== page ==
Eastman and Edison
Eastman formed a friendship with Thomas Edison and they assisted each other with inventions. Edison, for example, had invented the Kinetoscope, which was an early single-person film device, but the film was poor quality. The two partnered to trim 40 mm film to 35 mm film that became the standard. Eastman improved on this when he hired chemist Henry Reichenbach to develop a nitrocellulose based film that became the standard in Edison's motion picture company. In turn, Edison's incandescent light bulbs created greater lighting scenarios for portrait-based photography.
Innovations and Advertising
Eastman was an aggressive advertiser. He advertised his new products in newspapers, periodicals, magazines, and billboards of his day. He was very hands-on and even wrote some of the advertisements himself. Eastman also introduced profit sharing among his employees based on company profits. This thinking was ahead of his time in his day, and it was rooted in the idea that companies should invest in its employees as much as its products.
Eastman as a Philanthropist
Eastman gave large sums of money to the Rochester Institute of Technology. He donated $20 million to MIT because many of its students worked for him. He also invested large sums into dental clinics both in Rochester and throughout Europe. Eastman argued that better teeth improved self-esteem and improved job prospects. He also pumped large sums of money into the medical school at the University of Rochester. Eastman appreciated fine music and founded the Eastman School of Music to promote music appreciation. In addition to the University of Rochester, he continued to donate financial gifts to M.I.T., Hampton, and Tuskegee College. Eastman, who suffered for many years with a degenerative spinal cord disease, died by suicide in March 1932. The George Eastman House International Museum of Photography in Film in Rochester, New York is the site of his former estate and is the world's oldest photography and film museum.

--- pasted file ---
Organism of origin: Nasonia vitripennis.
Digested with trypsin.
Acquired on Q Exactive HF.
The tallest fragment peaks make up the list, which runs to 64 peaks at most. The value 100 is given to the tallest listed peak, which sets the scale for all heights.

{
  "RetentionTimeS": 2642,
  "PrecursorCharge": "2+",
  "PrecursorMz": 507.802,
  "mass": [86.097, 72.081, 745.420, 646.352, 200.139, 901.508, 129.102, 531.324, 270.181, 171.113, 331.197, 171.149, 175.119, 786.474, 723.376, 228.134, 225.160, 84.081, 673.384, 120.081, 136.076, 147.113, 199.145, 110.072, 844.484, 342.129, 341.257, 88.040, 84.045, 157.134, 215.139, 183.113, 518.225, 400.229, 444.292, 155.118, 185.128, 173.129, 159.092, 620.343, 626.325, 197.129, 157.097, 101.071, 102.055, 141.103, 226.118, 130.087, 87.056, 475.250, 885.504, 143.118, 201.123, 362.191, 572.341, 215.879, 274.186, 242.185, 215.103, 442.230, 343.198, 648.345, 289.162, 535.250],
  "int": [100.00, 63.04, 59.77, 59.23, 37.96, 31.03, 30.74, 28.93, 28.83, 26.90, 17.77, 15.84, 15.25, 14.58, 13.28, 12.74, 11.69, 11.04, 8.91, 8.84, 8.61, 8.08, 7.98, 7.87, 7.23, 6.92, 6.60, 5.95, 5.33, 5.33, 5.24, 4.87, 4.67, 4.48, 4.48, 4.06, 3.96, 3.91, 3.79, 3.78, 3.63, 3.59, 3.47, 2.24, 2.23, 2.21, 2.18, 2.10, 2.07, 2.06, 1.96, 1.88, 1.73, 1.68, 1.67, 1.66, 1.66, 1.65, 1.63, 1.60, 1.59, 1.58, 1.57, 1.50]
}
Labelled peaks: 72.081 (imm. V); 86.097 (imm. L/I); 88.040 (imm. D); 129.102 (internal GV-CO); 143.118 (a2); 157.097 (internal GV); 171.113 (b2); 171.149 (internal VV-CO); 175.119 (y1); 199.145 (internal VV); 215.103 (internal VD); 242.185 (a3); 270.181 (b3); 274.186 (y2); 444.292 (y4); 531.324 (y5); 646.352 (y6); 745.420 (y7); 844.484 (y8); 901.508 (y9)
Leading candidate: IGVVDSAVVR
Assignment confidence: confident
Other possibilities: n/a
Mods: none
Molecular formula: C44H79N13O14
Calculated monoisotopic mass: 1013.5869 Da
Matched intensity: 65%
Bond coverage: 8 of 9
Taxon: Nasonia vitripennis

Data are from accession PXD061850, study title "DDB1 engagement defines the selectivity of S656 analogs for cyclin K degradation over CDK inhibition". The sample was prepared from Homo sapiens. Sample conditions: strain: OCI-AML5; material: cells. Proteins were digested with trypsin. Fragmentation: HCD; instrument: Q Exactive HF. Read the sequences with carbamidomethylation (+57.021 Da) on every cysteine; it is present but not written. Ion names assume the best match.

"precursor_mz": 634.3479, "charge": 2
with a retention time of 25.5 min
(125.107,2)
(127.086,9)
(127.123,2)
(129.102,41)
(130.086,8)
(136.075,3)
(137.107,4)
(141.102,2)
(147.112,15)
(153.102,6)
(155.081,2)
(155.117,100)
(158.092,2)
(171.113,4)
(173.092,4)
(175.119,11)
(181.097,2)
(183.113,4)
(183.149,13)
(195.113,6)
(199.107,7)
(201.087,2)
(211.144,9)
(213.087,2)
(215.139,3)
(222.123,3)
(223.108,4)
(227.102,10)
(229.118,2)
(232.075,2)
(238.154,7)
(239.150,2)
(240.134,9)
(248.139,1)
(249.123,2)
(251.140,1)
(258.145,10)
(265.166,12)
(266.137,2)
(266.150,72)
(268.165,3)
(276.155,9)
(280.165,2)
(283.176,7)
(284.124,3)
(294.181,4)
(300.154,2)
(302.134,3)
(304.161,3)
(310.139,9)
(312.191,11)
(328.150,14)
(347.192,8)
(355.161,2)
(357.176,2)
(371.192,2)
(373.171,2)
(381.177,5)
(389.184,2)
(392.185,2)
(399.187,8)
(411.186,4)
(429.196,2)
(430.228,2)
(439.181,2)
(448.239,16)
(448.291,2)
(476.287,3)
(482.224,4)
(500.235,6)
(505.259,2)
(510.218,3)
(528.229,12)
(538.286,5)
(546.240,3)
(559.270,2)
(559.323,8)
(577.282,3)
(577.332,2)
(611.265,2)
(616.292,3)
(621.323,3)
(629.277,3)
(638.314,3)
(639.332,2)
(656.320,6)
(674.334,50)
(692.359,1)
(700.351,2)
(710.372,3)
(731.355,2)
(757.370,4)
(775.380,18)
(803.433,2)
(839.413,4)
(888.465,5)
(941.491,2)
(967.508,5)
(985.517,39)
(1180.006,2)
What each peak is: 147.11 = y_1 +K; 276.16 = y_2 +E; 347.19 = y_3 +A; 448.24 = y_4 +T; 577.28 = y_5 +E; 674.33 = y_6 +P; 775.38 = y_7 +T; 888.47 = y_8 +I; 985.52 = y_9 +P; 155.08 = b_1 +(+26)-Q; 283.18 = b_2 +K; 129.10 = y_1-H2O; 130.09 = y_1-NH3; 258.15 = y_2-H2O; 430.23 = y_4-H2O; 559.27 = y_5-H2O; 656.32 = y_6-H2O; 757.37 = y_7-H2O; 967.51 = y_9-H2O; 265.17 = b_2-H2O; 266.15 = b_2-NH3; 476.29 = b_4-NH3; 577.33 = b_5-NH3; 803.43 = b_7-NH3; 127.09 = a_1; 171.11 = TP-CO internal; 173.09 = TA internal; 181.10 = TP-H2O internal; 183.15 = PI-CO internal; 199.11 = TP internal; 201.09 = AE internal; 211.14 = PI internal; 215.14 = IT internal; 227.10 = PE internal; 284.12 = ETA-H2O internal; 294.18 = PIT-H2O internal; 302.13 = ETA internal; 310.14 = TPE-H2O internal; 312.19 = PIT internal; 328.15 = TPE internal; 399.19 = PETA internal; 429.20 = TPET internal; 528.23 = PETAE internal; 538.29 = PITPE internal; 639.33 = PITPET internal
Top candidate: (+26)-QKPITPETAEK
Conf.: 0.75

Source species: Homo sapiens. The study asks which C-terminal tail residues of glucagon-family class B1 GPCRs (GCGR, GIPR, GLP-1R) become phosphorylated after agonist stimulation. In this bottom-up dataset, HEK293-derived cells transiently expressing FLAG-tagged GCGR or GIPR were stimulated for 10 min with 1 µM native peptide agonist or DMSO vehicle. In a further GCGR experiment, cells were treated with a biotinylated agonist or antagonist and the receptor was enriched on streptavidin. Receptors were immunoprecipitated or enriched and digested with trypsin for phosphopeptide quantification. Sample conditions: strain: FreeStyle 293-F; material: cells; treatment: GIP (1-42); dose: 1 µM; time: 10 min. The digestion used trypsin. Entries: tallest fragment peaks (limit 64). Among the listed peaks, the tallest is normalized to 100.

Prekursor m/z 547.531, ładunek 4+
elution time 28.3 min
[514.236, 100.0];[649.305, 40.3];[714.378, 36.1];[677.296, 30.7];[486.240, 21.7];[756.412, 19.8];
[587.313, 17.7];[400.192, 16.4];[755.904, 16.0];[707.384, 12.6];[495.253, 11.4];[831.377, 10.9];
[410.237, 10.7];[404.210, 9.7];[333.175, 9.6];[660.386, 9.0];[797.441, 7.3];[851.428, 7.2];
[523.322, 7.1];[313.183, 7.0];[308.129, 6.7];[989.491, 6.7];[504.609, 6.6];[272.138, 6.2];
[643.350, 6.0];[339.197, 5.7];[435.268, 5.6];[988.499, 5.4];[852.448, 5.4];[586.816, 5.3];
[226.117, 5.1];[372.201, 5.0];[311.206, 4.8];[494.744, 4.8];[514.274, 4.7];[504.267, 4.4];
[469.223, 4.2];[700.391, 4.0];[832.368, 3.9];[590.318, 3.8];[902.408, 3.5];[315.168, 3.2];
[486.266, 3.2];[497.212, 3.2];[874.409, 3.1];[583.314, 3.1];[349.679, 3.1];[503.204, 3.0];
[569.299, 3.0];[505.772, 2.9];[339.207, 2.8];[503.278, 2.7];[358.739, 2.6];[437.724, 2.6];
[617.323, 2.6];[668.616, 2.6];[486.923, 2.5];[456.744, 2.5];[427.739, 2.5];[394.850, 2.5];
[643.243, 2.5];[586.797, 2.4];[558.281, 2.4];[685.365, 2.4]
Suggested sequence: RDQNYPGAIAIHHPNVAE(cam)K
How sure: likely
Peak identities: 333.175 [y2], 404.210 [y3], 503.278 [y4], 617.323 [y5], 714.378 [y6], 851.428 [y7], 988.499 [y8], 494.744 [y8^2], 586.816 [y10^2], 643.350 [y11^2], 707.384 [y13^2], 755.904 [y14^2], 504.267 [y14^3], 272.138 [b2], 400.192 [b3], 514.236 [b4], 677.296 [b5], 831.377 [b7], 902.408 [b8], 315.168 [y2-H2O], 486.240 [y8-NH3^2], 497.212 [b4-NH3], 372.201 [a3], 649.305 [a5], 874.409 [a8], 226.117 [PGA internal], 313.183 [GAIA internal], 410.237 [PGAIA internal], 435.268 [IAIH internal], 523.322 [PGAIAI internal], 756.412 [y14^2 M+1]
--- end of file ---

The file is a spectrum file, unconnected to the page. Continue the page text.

George Eastman truly went from rags to riches. He dropped out of school to help support his mother, only to end up a millionaire. His innovation with the camera was to improve the dry-plate technique and invent rolled film. From this, the Eastman Kodak Company was born, and his method of rolled film became the worldwide standard until digital photography. The result was making cameras physically smaller, simple to use, and accessible to the non-professional. Eastman was a tireless promoter and harnessed the power of advertising in the print media of his day. Through his partnership with Edison, he is generally credited with making the motion picture industry possible. Eastman also was a progressive businessman and instituted profit-sharing for his employees. Lastly, Eastman became a leading philanthropist and donated millions to charities.
To unlock this lesson you must be a Study.com Member.
Create your account
Register to view this lesson
Unlock Your Education
See for yourself why 30 million people use Study.com
Become a Study.com member and start learning now.Become a Member
Already a member? Log InBack